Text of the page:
VS: Yes. Elizabeth has a distant father who shapes the way she views the world. And unfortunately, she loses her mother at a pivotal point in her life, right as she is heading into adolescence, when I think most girls really need the support of their mom to help weather the changes. Not having her mom, and having this father who isn’t supportive in the way that she needs, really shapes her view on what family is and isn’t. She goes on to discover new things about what family is and whom family can be.
RIF: One of the parts of this book that I love is watching Elizabeth crush on James, who is this British brewery owner, and her love interest. There’s an instant attraction between them and a bit of a drunken declaration, right? What do you think makes them instantly have eyes for one another?
VS: Well, I think many people, when they’re out having a good time, might have an instant attraction to someone they see across the bar that they think is handsome. And actually, she has seen him prior to that moment in the bar, and then to see him again with the aid of alcohol reduces her inhibitions, which is very unlike her, and makes her more forward than she might be normally. More confident. Doesn’t alcohol do that?
RIF: It does! So we know that Elizabeth finds herself the unexpected owner of a dog. Talk a little bit about the relationships between humans and animals that you tucked into this book.
VS: Oh, well, there are many! It’s not just dogs. I’m glad you said animals because, of course, we have the sheep, Blossom and Rosie. That was such a fun part for me to research because I got to meet sheep and speak with a shepherdess in England, who was one of the most charming subjects I’ve ever interviewed in my life. Everything she said was quotable. She was amazing. I learned about temperamental sheep and how much personality they have and the different types of relationships we can have with our dogs. We, of course, talked about Elizabeth, who is unsure about how to interact with the dog at first. Her aunt is a big help in that. Her aunt is a huge dog woman and really is very confident with dogs, so she was able to model some behavior. And, no matter how you’re coming to a relationship with a dog, you are going to be transformed.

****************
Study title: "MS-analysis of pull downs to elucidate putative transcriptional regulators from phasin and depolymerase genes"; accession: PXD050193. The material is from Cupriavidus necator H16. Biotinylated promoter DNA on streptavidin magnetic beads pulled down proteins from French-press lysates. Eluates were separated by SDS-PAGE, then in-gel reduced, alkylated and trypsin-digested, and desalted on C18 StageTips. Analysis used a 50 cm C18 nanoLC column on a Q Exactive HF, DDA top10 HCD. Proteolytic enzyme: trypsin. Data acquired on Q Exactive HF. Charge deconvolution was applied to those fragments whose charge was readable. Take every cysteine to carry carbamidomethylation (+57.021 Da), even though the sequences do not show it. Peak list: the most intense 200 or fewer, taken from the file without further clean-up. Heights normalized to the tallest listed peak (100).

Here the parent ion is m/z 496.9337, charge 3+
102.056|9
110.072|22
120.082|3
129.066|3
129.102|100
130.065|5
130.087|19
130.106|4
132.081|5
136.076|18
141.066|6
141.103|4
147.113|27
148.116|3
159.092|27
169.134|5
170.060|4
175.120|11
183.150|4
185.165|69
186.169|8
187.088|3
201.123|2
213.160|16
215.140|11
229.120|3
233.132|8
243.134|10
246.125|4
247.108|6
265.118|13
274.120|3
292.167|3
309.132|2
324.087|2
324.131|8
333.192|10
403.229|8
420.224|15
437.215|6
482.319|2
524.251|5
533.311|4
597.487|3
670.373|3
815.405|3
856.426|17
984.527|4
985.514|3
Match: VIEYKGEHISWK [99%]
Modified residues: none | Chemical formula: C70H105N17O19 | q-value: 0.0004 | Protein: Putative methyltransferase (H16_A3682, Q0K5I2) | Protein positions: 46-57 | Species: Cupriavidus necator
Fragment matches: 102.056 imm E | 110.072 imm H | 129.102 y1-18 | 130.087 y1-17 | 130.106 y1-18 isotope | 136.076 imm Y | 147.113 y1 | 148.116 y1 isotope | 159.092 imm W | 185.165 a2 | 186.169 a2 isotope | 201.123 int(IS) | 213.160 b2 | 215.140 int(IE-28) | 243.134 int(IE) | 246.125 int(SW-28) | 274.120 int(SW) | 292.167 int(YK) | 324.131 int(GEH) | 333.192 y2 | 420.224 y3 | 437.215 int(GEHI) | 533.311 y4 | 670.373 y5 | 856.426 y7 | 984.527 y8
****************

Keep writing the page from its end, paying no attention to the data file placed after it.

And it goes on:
RIF: We know that you have lots of experience with dogs, but were you always a writer? Have you always known you wanted to write books?
VS: I’ve always been a writer; I’ve always been a storyteller, and this is the story I tell all the time. Back in the day, when we used to do sleepovers as little kids, I was the self-appointed storyteller, and my famous go-to series was bloody gut man. You know, it’s dark, and you’re at a sleepover… Of course you have to tell a scary story, so bloody gut man had his guts on the outside of his body.
RIF: I think this is your next novel!
VS: But yes, I’ve always loved telling stories. When I wrote my two dog training books, my favorite part of doing that wasn’t like the how-to, like, here is how you teach sit. It was telling the stories about the people who needed to teach their dog to sit. So writing a novel was a natural progression for me.
RIF: As a reader, what are you reading now, or what’s on your bedside table that you can’t wait to get to?
VS: Oh, my stack goes on and on and on. And it’s funny because, right now, there’s a theme. Not on purpose, but I noticed that the book I just finished, and the two that I’m reading now, have a theme. Let’s see if you can guess what it is.
VS: I recently finished Bringing Down the Duke. I’m currently reading The Testaments by Margaret Atwood and I’m reading a nonfiction book called Feminasty by Erin Gibson. Can you guess the theme?
RIF: I’m going to say a strong woman at the center of the story. Would that be right?
VS: Yeah, really close, or if you want to go a little bit harder, ‘smash the patriarchy.’
RIF: Yes, yes. I love that! Those are really good selections.
VS: I’m enjoying them.
RIF: Well, I’m so grateful to get to talk to you, Victoria, especially at such a fun setting like Puppy Bowl. Congratulations on Who Rescued Who. It’s such a fun read! Thank you for being here.
VS: Thank you. Now let’s get you puppy to adopt. Okay?
RIF: Oh, yeah!
Image credit: Abbe Wright